Beyond The Forecast: Spring wildfire season begins in Virginia
It might be hard to believe due to this gloomy, wet weather pattern we’ve been stuck in, but today is the first day of spring wildfire season in the Commonwealth. According to the Virginia Department of Forestry, more than 95 percent of wildfires in the Commonwealth are caused by humans. Switching gears to this week’s forecast, Your Local Weather Authority is tracking a couple more rounds of wintry weather. Chris Michaels has a look at when we could finally see the sun again in our daily forecast article. Here are a few links from the past week to check out:If you prefer your weather information delivered by social media, you can follow Your Local Weather Authority on Facebook and Twitter.
It may look like a lost wig, but this venomous caterpillar is in Virginia’s forests
This peculiar larva is known as a puss caterpillar, and the name is as appealing as it looks. According to the Virginia Department of Forestry, these hairy caterpillars have been found in some eastern counties in Virginia and it’s raised some concerns. Despite its size, it is considered one of the most venomous caterpillars in the country. What appears to be hairs is actually venomous spines that cause a painful reaction if touched, said the VDOF. If you come across a puss caterpillar, VDOF advises that you leave it alone and let its natural enemies control their populations as there are several other insects that will prey on them.
Lynchburg working to save ash trees across city
LYNCHBURG, Va. Lynchburg is saving ash trees throughout the city. With help from the Virginia Department of Forestry, city leaders are treating ash trees in parks, cemeteries and other areas. Ash trees are known to have wood-boring beetles inside. Since then Lynchburg has removed over 100 ash trees planted in the right-of-way, roadways and city parks. Hagen said if you think you have an ash tree near your home, look for blonding bark spots.
Statewide burn ban goes into effect Saturday
ROANOKE, Va. – Despite the fact that February has been exceptionally wet in our part of the Commonwealth, a statewide burn ban goes into effect Saturday, the 15th. The statewide law prohibits open air burning before 4 p.m. within 300 feet of woodlands. According to the Virginia Department of Forestry, 95% of wildfires are caused by human activity. When weather systems pass through this time of year, the relative humidity can drop by a lot afterward. That, in combination with a gusty wind, can act as a fuel for these kinds of fires.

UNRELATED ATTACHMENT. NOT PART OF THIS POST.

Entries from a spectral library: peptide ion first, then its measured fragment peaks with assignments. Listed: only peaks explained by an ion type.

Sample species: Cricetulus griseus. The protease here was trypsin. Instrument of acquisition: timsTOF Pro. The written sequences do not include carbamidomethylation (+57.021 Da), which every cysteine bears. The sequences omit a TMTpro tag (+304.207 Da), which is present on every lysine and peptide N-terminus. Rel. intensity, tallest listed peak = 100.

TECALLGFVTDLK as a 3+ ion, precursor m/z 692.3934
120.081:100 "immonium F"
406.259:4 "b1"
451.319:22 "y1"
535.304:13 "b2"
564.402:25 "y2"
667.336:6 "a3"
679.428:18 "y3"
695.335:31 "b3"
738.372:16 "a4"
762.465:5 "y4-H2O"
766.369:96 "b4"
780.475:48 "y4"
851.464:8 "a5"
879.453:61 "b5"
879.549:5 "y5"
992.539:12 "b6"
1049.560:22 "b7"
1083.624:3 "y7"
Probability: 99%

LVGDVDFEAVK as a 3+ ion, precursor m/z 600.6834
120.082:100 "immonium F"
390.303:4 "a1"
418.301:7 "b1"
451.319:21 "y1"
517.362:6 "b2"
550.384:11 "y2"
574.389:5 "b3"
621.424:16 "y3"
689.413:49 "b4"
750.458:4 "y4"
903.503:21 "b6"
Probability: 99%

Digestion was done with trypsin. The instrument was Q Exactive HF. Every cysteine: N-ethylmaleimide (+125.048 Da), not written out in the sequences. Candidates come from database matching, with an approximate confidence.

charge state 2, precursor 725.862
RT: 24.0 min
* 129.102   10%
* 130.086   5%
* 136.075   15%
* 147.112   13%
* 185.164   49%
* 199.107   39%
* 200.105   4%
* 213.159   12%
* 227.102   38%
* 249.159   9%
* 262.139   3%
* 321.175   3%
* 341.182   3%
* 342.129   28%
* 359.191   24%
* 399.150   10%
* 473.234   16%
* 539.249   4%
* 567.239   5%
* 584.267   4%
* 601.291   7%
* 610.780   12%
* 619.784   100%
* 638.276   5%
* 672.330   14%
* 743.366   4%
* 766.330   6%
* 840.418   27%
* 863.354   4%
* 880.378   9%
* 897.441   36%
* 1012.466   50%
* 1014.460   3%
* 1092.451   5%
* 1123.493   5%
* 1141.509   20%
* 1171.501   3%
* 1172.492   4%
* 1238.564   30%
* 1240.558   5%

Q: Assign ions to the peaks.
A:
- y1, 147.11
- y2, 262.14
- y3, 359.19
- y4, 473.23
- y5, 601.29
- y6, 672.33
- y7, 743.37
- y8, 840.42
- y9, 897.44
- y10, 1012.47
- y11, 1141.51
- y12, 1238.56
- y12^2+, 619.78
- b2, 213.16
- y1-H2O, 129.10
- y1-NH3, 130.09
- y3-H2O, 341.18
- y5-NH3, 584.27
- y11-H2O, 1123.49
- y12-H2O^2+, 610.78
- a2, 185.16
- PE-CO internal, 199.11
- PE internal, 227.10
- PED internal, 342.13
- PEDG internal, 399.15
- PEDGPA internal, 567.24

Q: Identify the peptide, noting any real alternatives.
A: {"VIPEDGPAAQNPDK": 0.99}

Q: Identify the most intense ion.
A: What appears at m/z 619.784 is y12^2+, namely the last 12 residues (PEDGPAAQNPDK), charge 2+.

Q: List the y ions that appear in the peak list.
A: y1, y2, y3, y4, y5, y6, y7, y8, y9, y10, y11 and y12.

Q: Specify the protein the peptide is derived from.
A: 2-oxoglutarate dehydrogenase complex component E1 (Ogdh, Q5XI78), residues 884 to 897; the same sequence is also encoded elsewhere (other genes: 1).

Firefighters from across Virginia come to Franklin County for wildfire training, education
FRANKLIN COUNTY, Va. - Firefighters from across the state gathered in Franklin County this week to learn how to put out wildfires. The Virginia Department of Forestry hosts the Wildland Fire Training Academy, where firefighters get valuable skills to be able to battle wildfires on the front lines. "It's pretty much just building a road around the fire," said Randy Fleming, forest technician and incident commander, Virginia Department of Forestry. "These trainings are definitely really important in getting the confidence in executing these jobs safely," said Zoe McGee, stewardship technician, Virginia Department of Conservation and Recreation, Natural Heritage Division. "Difficulty in containing, that's more the issue of a drought, is how difficult it would be to contain the wildfire," said Bill Perry, area forester specialist, Virginia Department of Forestry.
Dry weather creates concern for forestry department
ROANOKE COUNTY, Va. - The Virginia Department of Forestry is reminding you to be very careful when burning anything right now. Much of Southwest Virginia is abnormally dry or in a drought. The Department of Forestry's Salem office has responded to three brush fires in the last four days. "We're seeing some fires we wouldn't otherwise see. The concerning part is what might be coming this fall when we would usually see fire after leaf fall in late October and November," regional forester Chris Thomsen said.
Goshen Pass fire believed to be arson
ROCKBRIDGE COUNTY – The Virginia Department of Forestry says it believes that the fire in Rockbridge County is arson. The large fire is completely on Virginia Department of Virginia Department of Game and Inland Fisheries property and could exceed 1,000 acres in size, according to Stoots. ROCKBRIDGE COUNTY (WSLS 10) – Crews are working to contain a fire in the Goshen Pass area of Rockbridge County. The call came in at about 4 p.m. for a fire that was about 6.5 acres, according to the Virginia Department of Forestry. One problem they’re encountering is that the bulldozers which usually dig a containment line can’t make it up the mountain.